University of Southern California: Researchers identify gene mutations linked to pregnancy sickness

Most women experience nausea and vomiting during pregnancy, but a condition known as hyperemesis gravidarum (HG), which affects up to 2% of pregnant women, causes nausea and vomiting so severe that it can lead to starvation, nutrient deficiency and problems with fetal development. HG can be passed down in families and most women who experience it in one pregnancy will have a recurrence in additional pregnancies. HG has long been poorly understood and therefore undertreated, putting women with the condition at an increased risk of pregnancy termination, suicidal ideation and even death.

Now, a new study from a team of researchers at the Keck School of Medicine of USC and the Hyperemesis Education and Research (HER) Foundation has found that mutations or variants in the GDF15 gene are linked to HG. The findings published this week in BJOG: An International Journal of Obstetrics and Gynaecology, confirm earlier paradigm-shifting research linking the GDF15 gene to HG and may provide tools for predicting who might be at risk for HG and diagnosing the disease.

“For generations, it’s been thought that HG was either psychological in nature or caused by the hCG pregnancy hormone, so this breakthrough leads us in a new direction,” said Marlena Fejzo, PhD, a faculty researcher at the Keck School of Medicine and the paper’s lead author. “Our study provides compelling evidence that abnormalities in the GDF15 gene and the protein it codes for are the main cause of HG.”

The discovery offers hope that clinicians will ultimately be able to provide timelier prediction and diagnosis of HG, possibly through genetic testing, as well as treatments designed specifically to treat its underlying cause.

“This condition can be very debilitating and without knowing its cause, we haven’t had specialized medications to offer patients,” said Patrick M. Mullin, MD, MPH, an associate professor of clinical obstetrics and gynecology at the Keck School of Medicine and a coauthor of the study. “Our hope is that understanding the genetic basis of HG will support the development of more targeted approaches to treatment.”

The genetic basis of HG

The researchers compared the genes of 926 women with HG pregnancies to 660 women who had normal levels of nausea and vomiting while pregnant. Only one gene differed significantly between the two groups: the gene that codes for a cellular stress hormone called GDF15. The hormone, which is present at high levels in the placenta, sends signals to a part of the brain that controls nausea and appetite. The results suggest that in women with certain variants of the identified gene, something is going awry with how the GDF15 hormone signals the brain, leading to the symptoms of HG.

In previous research, the team found a link between the GDF15 gene and HG in a genome-wide association study. The BJOG finding builds on that breakthrough by confirming the link in a separate group of participants using whole-exome sequencing, a different genetic analysis technique that allows researchers to sequence large amounts of DNA to search for rare mutations in genes. In this study researchers found two variations of the GDF15 gene associated with HG. One common variation occurred in many more women with HG pregnancies than controls, while a second rare mutation occurred in 10 women with HG pregnancies but none of those without HG, strongly suggesting that abnormalities in the GDF15 gene play a role in the development of HG.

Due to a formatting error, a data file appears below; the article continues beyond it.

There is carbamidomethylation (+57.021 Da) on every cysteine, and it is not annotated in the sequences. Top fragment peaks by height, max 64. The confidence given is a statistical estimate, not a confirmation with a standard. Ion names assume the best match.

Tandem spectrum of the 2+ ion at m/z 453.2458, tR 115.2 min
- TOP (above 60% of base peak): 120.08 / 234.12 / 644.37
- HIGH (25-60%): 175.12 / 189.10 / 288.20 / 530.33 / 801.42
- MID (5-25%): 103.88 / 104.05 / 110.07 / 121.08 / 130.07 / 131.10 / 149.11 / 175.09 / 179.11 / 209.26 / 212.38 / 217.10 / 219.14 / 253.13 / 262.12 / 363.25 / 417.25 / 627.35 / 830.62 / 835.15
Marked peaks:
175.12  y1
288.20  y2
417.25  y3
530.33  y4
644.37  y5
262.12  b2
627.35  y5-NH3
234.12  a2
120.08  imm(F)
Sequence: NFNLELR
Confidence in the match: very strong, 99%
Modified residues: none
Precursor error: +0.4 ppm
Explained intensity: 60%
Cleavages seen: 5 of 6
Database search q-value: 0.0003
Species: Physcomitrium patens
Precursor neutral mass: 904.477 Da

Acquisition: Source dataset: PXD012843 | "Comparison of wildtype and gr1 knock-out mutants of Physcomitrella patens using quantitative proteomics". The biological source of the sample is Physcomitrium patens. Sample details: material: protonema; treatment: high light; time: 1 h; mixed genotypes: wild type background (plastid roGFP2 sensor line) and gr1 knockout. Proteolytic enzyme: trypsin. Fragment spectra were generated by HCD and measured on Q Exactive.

The new study also included a more diverse participant pool, showing a similar trend toward an association of the common GDF15 gene variant and HG in people of African, Asian and Hispanic descent, suggesting that the results may be generalizable to the larger population.

In addition to its role in HG, the GDF15 hormone is implicated in cancer cachexia, a wasting syndrome that causes weight loss, malnutrition and loss of appetite. Clinical trials are currently underway for cachexia drugs that block the GDF15 signaling pathway, which show promise for reducing nausea and weight loss. Those medications may ultimately prove useful for HG patients, too.

“Providing clinicians and patients with an evidence-based cause of HG may lessen the historical stigma and allow patients to be taken more seriously, resulting in improved care and healthier mothers and babies,” Fejzo said.

Improving maternal and fetal health

During pregnancy, when weight gain is key to fetal health, women with HG typically lose at least 5% of their body weight. Some face prolonged starvation and become nutrient deficient, with the most severe cases leading to life-threatening conditions, including Wernicke’s encephalopathy.

But the condition doesn’t just harm mothers. Infants born to women with HG are five times more likely to be small for their gestational age compared to infants of healthy mothers—a higher risk than that of tobacco, cocaine or amphetamine use. Babies exposed to HG also face more developmental problems, including a higher risk for autism, than their healthy counterparts.

“HG patients and their babies can suffer greatly, can even die, and this study provides long overdue progress toward understanding the disease,” Fejzo said.

Next, the team aims to further elucidate the link between GDF15 and HG using clinical and biological data, for example to determine whether levels of the GDF15 hormone can predict the onset of HG. They are currently measuring GDF15 hormone levels in blood samples from women with and without HG and comparing that data to clinical reports of nausea and vomiting severity.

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